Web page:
Through December 22 |
ELF THE MUSICAL Daemen College/MusicalFare Theatre
There’s a tradition in British theatre of the Christmas Pantomime, the “panto,” a mix of hilarity, cross-dressing and the kind of low comedy so familiar on the British stage.
Most American theaters don’t let themselves go that way, as the subsidized stages across the pond do.
However, MusicalFare’s entertaining and very well-done “Elf the Musical” is close.
It’s a musical built on the David Berenbaum’s movie “Elf.”
It’s a silly show although the kids (and the adults with them) appeared to like the performance.
Director and choreographer Michael Walline has a pro to work with, the Alleyway Theatre’s incoming artistic director, Chris J. Handley, as Buddy the Elf.
Thomas Meehan, Bob Martin, Matthew Sklar and Chad Begulin took the play and put in the sharps and the flats for the movie.
The MusicalFare production uses a modified script used by some earlier stage productions.
The premise is that during a visit to a home, a baby climbed into Santa’s bag and was taken back to the North Pole where he grows up in Christmastown, the company town for the annual toy trip.
Eventually, the grown boy learns by accident that he’s “human” and not an elf.
The opening scene makes the differences clear with costumes with elf shoes on the knees of cast members crawling on their knees to emphasize how much larger Buddy is than the elves.
Santa (Nicholas Lama) admits knowing about Buddy’s human status and tells him his mother died but he has a father who lives in New York City.
Since this show is clearly aimed at the New York City theater audience, there are local jokes, like pollution in New Jersey or Santa’s North Pole in Macy’s.
Buddy walks from the North Pole to Manhattan and walks into his father’s office, book publisher Walter (Louis Colaiacovo).
Dad doesn’t believe his fatherhood, but Stepmom (Jennifer Mysliwy) must have a reason for suspecting it’s true since she pulls out a hair and does a DNA test.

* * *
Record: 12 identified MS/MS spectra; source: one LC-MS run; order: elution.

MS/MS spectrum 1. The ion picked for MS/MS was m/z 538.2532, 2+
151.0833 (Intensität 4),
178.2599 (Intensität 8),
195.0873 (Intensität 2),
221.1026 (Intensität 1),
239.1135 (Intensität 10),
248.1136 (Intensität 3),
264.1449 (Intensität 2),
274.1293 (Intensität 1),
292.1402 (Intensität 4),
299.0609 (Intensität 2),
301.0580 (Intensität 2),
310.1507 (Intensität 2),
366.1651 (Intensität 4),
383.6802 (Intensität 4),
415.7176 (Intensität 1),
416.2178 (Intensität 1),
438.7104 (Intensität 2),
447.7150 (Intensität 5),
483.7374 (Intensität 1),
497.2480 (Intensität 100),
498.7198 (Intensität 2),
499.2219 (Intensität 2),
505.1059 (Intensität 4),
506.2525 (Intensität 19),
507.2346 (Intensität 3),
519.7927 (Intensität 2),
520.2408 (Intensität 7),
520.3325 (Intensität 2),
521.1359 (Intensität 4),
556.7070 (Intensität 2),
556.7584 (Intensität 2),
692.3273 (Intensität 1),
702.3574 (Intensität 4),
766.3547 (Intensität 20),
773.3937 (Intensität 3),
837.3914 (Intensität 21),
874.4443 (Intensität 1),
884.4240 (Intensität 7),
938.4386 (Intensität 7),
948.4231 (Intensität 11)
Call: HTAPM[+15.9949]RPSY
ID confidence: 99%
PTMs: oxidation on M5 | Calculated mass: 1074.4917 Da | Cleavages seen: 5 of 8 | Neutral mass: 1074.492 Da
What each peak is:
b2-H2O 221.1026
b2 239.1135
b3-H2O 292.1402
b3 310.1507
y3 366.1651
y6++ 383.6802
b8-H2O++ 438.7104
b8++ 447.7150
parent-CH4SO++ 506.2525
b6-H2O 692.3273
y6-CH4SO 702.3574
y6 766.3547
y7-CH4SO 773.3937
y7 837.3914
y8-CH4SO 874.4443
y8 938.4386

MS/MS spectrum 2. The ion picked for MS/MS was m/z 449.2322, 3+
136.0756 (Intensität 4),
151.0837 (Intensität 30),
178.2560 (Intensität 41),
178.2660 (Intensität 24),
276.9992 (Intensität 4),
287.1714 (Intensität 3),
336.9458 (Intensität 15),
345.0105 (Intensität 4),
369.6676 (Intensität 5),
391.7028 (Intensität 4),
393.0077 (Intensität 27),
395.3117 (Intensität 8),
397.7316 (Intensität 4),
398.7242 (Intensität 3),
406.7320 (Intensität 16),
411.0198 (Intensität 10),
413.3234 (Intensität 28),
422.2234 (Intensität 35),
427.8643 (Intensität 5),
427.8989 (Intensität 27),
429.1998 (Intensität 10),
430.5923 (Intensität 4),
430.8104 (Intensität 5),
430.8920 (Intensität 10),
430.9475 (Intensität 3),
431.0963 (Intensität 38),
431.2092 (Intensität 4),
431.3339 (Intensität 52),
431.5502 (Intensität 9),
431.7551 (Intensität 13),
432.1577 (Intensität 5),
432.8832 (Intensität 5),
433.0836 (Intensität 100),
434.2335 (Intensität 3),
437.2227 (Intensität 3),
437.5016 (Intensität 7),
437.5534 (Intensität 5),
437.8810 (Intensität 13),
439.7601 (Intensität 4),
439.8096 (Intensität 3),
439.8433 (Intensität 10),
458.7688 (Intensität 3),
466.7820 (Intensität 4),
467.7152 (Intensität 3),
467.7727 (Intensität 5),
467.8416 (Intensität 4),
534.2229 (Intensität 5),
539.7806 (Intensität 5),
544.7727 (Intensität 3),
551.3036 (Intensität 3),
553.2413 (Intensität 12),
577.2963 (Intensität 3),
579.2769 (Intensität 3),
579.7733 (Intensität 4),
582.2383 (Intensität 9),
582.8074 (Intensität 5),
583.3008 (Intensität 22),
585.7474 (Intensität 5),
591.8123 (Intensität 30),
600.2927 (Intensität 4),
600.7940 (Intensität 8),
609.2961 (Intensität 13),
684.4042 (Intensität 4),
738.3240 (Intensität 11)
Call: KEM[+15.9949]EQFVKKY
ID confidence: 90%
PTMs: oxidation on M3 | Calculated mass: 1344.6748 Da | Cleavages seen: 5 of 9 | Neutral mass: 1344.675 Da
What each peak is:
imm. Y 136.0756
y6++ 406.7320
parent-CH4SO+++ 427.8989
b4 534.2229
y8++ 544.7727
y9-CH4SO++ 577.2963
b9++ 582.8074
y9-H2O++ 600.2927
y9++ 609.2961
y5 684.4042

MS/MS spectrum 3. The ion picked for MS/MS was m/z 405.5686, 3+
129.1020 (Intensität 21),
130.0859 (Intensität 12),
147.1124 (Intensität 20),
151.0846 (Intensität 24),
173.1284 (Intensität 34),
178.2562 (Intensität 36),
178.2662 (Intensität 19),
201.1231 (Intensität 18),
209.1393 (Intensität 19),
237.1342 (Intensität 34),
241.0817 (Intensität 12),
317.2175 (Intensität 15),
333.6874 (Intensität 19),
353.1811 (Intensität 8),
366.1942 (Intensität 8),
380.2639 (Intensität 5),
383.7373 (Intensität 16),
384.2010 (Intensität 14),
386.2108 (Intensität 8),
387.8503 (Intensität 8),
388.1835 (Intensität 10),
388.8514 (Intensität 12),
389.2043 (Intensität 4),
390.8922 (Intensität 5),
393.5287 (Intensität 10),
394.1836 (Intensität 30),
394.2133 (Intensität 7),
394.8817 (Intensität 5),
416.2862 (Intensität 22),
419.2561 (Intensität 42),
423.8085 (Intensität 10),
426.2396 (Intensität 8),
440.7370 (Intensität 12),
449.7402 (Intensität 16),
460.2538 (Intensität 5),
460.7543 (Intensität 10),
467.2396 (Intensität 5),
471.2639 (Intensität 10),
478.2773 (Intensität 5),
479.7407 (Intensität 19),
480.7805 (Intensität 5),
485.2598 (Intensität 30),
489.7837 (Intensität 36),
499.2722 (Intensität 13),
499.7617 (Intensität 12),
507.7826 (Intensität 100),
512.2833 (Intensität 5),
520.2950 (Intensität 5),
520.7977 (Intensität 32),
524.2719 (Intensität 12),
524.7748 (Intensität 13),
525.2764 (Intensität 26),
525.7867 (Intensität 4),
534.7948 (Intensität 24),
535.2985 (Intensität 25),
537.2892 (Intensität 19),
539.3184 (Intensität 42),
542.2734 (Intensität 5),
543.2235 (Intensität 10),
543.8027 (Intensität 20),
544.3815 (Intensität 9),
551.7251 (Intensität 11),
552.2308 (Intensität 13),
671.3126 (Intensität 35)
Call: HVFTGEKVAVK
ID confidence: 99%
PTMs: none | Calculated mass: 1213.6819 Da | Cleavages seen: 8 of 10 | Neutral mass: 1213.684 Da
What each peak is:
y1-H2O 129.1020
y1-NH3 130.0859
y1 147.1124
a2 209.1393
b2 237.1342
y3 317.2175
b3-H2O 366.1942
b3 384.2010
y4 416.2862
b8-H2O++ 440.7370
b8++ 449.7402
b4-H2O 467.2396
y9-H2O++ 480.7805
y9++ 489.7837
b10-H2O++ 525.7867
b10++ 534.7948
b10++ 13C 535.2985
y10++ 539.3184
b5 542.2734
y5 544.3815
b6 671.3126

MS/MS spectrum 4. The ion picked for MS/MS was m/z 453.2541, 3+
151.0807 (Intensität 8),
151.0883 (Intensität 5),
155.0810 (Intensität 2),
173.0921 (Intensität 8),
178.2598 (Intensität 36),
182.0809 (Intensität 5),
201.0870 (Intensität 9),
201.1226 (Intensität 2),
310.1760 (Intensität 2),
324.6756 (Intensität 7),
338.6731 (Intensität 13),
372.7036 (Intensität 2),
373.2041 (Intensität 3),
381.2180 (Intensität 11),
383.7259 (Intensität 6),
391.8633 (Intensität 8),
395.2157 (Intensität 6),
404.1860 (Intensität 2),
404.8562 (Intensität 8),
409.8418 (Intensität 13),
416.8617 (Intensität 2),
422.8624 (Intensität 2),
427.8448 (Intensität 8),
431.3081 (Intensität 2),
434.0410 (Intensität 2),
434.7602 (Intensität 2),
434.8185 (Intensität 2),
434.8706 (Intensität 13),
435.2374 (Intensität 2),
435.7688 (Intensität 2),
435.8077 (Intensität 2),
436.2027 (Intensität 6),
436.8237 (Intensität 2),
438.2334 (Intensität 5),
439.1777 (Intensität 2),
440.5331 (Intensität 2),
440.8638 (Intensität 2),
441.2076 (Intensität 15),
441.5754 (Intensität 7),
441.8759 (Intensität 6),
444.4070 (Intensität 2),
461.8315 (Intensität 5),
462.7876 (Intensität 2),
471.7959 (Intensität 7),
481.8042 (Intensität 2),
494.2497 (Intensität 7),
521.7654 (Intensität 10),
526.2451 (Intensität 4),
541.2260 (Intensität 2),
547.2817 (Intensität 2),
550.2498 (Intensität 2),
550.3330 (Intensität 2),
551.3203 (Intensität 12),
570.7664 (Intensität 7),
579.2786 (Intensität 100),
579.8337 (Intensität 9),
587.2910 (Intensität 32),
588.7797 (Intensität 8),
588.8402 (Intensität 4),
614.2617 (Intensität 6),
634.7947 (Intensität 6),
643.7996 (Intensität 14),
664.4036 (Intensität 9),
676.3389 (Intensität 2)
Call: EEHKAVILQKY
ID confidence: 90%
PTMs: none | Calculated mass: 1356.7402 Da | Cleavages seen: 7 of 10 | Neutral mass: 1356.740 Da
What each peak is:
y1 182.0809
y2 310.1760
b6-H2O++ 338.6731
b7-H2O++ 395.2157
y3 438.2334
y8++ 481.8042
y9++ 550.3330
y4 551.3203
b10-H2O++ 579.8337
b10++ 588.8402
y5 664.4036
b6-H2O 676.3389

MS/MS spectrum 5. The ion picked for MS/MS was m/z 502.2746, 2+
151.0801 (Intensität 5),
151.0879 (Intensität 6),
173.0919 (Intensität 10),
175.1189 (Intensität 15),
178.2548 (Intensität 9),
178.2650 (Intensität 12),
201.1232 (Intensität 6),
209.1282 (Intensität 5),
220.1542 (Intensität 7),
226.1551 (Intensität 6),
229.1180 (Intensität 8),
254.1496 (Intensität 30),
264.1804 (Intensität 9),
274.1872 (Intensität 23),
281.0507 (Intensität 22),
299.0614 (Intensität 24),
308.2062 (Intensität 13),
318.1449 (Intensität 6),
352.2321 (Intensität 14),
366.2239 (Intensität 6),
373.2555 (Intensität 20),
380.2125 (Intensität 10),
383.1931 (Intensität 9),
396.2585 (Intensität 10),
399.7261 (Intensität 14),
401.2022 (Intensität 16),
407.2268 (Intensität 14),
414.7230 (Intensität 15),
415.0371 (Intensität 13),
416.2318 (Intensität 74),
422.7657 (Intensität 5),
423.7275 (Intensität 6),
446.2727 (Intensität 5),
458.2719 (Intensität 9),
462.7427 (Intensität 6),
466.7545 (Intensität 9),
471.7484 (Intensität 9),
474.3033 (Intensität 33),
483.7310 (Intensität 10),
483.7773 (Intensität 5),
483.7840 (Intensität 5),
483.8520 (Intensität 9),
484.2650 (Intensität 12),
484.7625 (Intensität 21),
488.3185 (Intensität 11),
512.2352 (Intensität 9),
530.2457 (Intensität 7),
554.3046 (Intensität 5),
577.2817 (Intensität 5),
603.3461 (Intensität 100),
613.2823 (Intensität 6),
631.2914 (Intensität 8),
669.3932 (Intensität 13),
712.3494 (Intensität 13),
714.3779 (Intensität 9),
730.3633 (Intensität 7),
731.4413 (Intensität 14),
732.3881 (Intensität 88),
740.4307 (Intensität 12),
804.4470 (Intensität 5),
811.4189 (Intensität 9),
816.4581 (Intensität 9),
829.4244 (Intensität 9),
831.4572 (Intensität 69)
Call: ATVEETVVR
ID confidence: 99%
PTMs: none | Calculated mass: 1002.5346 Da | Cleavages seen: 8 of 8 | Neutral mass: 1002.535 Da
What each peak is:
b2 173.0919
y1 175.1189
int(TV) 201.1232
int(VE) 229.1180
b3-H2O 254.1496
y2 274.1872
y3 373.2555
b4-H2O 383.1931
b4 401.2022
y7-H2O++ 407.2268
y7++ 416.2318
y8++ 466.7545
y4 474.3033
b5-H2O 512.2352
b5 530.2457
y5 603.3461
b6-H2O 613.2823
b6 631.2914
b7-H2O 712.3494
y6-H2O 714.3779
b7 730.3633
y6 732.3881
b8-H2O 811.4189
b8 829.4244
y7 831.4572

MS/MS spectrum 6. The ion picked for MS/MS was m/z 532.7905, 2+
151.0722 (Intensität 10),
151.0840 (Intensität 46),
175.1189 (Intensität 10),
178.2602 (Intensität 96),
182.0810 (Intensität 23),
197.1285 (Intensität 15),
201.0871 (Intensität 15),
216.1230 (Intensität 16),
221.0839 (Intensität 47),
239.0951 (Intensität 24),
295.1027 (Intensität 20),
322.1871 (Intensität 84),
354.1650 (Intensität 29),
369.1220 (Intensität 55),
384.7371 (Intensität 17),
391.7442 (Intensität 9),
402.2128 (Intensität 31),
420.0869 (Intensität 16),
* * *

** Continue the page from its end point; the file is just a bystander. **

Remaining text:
This family, Dad, Mom and son Michael (Johnny Kiener) are having problems because Dad is always working.
Buddy falls in love with one of Macy’s workers, Jovie (Stevie Jackson), who has come from California to Manhattan to make her fortune and isn’t doing well.
The DNA test shows Dad he’s a double-Dad and he tells the story of the college girlfriend, Buddy’s mother.
Since this is a musical, you can expect a happy ending and you get one.
The family gets together, starts a new business for Dad and they are clearly going to live happily ever after, of course, after a few twists and turns.
There are some funny bits, including that Santa doesn’t have reindeer anymore because PETA forced Santa to change propulsion method.
There are some strong performances in the show and a very strong company for the production numbers.
That includes “Happy All the Time,” which opens the show.
The big production number is “Sparklejollytwinklejingley,” with everybody.
There’s also a number with seemingly every department store Santa in a local bar drinking, celebrating the end of the holiday season, a chorus line of red cloth and fake hair with “Nobody Cares About Santa.”
Buddy proves that isn’t true.
The finale proves how many good tap dancers there are locally and working for MusicalFare.
“Elf the Musical” isn’t the kind of show which will have you pondering as you leave the theater, although there were clearly parents and grandparents talking to happy kids about what they had just seen.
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